Who We Are
First and foremost, we are a group of Yale undergraduates who love Yale.
We love her—just to name a few reasons—for her extraordinary beauty, her long-established traditions, the friendships she has given us, and the intellectual journeys to which she has inspired us. Our love for the university is the first thing that binds us together. And, because we love Yale, we wish to see her always flourishing and improving, both as an institution and as a community of students, consistent with Yale College’s stated mission of developing students’ “intellectual, moral, civic, and creative capacities to the fullest.”
To fulfill this mission, we believe all members of the Yale community—students, professors, employees, and administrators—must work together to promote a campus environment that affirms the dignity of all students and imparts lessons of responsibility, integrity, and respect: lessons not only for the classroom, but for life.
We are, therefore, united in firm opposition to Yale’s prevailing sexual culture, if customs so loose and lax can properly be termed a culture. “Hook-up culture,” “sexual liberation”; call it what you will. We are against it. We believe that a culture of semi-anonymous, “consequence-free” sexual encounters promotes, not responsibility, but irresponsibility. We believe that the self-centered pursuit of personal physical pleasure embodies, not integrity, but indecency. We believe that the hook-up teaches, not mutual respect, but pervasive disrespect, students learning to see one another as mere bodies to be exploited in the endless quest for private satisfaction.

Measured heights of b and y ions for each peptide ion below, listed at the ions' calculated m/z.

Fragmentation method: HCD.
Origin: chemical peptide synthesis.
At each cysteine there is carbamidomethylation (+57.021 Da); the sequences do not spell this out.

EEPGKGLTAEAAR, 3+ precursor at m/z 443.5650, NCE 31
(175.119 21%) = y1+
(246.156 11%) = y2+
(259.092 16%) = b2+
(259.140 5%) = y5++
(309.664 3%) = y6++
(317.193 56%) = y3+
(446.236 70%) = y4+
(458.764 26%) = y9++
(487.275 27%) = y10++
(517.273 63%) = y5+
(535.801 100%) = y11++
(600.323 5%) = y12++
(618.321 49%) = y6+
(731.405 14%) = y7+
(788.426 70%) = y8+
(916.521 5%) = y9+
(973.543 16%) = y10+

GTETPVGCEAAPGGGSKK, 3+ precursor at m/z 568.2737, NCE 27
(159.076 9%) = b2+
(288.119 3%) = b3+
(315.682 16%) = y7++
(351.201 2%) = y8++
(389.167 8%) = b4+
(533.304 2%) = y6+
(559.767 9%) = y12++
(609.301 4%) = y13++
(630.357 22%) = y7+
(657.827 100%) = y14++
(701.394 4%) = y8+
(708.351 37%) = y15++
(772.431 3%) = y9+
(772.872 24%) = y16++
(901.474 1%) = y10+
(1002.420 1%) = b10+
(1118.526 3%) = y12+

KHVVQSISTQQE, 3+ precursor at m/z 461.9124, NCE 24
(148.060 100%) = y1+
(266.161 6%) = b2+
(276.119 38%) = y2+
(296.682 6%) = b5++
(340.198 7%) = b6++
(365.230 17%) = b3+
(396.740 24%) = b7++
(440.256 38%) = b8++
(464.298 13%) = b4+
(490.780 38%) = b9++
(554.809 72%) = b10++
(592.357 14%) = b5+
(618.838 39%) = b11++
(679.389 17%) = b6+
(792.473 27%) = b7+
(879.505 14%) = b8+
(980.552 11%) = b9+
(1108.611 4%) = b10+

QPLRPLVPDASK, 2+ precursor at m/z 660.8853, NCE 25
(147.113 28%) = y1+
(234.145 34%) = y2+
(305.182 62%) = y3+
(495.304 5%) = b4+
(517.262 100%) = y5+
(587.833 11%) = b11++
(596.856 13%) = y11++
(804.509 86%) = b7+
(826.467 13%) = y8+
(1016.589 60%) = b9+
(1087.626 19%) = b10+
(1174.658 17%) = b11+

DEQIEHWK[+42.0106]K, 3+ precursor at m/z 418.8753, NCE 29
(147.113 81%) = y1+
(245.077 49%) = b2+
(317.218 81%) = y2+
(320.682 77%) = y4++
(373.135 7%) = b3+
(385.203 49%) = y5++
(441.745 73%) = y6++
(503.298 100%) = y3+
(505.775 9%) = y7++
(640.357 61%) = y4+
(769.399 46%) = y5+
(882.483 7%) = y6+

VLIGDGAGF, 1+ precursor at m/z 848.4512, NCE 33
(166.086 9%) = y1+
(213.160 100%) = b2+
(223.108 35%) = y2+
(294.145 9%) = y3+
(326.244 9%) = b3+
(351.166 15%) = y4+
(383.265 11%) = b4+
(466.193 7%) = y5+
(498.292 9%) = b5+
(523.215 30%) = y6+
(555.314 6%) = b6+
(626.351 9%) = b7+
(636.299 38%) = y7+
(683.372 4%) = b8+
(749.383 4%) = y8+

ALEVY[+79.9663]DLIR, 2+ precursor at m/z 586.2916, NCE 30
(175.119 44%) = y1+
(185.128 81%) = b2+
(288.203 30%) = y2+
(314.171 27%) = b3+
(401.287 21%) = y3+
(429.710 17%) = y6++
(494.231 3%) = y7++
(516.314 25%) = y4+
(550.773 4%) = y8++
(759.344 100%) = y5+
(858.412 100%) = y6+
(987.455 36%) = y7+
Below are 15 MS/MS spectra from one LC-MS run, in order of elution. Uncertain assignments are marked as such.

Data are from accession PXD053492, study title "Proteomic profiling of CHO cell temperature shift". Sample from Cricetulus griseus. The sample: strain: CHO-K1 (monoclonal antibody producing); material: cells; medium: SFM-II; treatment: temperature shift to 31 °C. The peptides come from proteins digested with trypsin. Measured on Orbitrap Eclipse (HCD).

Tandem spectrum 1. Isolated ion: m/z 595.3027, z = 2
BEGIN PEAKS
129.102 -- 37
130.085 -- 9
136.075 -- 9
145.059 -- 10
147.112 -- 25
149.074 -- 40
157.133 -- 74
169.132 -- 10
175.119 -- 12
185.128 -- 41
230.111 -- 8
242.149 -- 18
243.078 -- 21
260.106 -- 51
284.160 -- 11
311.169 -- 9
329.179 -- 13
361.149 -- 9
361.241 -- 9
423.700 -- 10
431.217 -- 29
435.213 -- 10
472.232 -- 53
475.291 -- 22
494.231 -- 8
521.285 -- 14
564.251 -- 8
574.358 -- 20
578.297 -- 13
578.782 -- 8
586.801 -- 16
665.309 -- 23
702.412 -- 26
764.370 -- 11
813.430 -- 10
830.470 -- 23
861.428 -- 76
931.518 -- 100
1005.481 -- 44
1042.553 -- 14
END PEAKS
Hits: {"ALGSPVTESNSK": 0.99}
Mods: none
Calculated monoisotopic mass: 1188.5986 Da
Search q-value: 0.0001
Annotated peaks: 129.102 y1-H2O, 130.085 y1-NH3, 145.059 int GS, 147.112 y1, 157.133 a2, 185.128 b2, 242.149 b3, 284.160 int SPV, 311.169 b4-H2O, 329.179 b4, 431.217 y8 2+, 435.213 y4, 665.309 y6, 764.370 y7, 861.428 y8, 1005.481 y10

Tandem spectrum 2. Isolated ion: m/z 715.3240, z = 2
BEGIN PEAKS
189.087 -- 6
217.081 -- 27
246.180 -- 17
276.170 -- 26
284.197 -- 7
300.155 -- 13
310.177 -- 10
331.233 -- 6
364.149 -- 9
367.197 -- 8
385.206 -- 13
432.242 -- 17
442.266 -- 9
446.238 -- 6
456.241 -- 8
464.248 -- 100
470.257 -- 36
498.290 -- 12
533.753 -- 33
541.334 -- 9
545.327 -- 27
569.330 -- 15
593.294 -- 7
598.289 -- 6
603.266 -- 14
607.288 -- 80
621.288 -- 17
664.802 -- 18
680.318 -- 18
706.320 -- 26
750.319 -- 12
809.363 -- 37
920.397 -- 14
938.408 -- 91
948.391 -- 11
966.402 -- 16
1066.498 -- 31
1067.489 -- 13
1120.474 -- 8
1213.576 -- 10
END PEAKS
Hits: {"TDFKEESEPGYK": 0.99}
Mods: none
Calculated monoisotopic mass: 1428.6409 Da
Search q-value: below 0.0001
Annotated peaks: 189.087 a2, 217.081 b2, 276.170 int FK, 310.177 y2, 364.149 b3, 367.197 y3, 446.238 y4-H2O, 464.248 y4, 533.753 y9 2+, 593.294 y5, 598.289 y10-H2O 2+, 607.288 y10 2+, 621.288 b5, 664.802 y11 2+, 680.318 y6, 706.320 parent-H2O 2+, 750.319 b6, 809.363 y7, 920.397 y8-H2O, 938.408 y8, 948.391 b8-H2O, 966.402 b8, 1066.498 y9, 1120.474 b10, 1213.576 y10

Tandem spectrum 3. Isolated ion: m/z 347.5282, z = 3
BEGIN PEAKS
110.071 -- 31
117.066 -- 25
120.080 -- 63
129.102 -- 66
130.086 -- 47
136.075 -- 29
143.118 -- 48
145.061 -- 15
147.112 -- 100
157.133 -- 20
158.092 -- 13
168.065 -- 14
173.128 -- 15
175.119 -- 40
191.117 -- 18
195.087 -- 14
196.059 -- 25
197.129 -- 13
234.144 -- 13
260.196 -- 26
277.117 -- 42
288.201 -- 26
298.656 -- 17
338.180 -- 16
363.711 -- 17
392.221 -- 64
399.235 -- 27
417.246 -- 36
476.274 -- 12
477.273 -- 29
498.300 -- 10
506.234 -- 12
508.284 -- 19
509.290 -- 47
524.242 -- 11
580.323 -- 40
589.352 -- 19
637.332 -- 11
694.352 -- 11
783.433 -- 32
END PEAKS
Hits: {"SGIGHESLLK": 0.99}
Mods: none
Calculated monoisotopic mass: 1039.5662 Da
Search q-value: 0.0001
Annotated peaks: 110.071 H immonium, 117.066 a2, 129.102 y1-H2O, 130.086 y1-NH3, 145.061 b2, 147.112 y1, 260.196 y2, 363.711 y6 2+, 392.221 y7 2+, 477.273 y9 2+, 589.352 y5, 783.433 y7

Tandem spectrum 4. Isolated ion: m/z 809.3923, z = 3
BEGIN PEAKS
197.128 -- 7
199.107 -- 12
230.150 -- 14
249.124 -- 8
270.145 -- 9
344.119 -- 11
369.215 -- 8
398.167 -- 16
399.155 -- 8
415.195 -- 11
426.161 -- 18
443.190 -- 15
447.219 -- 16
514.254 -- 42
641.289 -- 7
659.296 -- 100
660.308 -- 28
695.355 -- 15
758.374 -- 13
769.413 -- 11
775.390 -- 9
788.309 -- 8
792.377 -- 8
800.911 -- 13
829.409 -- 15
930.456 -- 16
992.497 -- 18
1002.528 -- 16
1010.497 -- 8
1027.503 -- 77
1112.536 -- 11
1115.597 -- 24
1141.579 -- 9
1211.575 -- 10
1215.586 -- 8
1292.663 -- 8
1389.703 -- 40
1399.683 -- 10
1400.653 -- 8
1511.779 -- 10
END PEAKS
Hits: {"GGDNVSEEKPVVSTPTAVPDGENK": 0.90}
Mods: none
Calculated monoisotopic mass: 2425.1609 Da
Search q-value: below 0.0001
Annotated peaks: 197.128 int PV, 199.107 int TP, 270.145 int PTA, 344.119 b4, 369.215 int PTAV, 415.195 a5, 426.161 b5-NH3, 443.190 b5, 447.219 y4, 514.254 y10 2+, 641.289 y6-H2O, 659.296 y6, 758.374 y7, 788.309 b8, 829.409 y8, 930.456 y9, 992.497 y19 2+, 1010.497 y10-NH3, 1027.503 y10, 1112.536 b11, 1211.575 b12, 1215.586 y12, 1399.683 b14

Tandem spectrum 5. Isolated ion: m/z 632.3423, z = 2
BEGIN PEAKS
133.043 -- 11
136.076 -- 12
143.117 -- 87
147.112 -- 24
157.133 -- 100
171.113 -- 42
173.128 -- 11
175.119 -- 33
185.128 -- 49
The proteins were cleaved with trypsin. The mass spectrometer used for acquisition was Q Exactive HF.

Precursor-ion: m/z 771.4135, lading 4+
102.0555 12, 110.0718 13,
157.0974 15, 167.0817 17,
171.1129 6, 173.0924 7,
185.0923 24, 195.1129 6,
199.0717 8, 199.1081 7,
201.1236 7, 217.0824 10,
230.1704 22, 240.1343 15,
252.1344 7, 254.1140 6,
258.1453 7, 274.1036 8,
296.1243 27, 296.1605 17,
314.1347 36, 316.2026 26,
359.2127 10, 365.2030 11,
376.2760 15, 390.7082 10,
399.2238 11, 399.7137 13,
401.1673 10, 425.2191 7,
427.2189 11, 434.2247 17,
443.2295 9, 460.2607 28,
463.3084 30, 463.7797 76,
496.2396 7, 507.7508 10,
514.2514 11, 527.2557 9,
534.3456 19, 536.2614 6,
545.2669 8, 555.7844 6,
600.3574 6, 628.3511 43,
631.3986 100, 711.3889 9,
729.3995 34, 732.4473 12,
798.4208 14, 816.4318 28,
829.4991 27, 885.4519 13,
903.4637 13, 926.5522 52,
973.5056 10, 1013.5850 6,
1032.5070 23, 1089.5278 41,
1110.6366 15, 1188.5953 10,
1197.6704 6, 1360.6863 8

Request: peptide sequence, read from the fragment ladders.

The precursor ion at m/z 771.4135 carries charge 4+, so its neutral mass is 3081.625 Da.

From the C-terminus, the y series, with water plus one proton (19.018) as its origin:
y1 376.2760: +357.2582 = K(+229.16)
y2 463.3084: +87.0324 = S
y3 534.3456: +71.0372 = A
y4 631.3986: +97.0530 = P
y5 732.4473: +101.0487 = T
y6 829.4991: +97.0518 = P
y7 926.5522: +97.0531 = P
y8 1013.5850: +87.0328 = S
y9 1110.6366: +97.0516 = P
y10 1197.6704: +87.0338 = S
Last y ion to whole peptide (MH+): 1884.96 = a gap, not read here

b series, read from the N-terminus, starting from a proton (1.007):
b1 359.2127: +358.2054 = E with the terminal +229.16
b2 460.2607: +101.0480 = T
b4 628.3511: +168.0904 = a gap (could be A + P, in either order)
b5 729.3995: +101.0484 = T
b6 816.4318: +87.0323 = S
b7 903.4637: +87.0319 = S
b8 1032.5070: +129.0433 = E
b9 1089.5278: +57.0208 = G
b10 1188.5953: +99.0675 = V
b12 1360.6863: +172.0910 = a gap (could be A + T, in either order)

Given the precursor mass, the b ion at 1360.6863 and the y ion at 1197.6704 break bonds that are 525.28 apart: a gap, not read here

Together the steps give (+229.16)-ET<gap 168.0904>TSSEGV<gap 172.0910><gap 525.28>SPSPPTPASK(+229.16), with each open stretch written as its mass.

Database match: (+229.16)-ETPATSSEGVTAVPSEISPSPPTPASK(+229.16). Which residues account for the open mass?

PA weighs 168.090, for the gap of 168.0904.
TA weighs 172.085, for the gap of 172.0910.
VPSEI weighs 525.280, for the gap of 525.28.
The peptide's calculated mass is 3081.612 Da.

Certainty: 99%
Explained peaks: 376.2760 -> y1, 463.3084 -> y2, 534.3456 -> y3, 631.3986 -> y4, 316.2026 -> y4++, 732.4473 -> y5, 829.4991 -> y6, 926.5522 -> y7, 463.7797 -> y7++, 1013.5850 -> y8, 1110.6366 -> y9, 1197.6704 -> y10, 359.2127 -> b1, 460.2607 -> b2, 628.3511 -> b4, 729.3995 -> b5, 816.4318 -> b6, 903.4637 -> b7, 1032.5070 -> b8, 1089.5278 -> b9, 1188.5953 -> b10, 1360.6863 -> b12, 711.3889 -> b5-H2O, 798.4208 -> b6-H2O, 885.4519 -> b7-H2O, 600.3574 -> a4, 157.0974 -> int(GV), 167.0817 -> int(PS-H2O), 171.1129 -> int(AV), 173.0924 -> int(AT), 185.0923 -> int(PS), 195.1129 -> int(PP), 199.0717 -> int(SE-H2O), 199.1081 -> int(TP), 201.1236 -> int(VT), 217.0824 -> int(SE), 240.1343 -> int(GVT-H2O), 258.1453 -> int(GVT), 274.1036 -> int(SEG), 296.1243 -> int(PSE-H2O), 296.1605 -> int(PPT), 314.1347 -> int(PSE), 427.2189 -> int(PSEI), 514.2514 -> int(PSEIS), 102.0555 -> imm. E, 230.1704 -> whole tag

The events of the 2010-2011 school year, notably Delta Kappa Epsilon’s pledge cries of “No means yes! Yes means anal!” (a repeat performance of a 2006 incident) and the Title IX complaints lodged against Yale for sexual harassment and assault, should have demonstrated that something is seriously wrong with Yale students’ attitudes toward sex. We do not intend to propose a panacea, nor, indeed, do we think we are competent to remove cruelty, selfishness, and insensitivity from the human spirit. One thing, however, we are sure of: more of the same is not an acceptable solution. As long as the Yale community assumes that orgasm-on-demand is a basic right and that it is commensurate with human dignity to use another’s body as an object, dysfunctions in our sexual culture should not surprise us. When university officials wax poetic about “glorious consensual sex,” they may palliate the symptoms, but they inflame the disease.
We believe Yale can do better. We exist, therefore, to advocate for a better sexual culture, one grounded in genuine respect and self-giving love; to oppose campus attitudes and events that offer a degrading and trivializing vision of sexuality; and to embody the alternative in our personal lives to the best of our abilities. We stand for a Yale where sexual objectification is unknown, where freshmen are not pressured to accept inebriated hook-ups as the default lifestyle, and where students’ romantic lives teach them to love and respect the whole person, not just the body or particular parts thereof.
We stand, in short, for a better Yale. We challenge you to join us.
To begin, sign our petition calling on the university to withdraw support from Sex Week at Yale. Click here to sign our petition.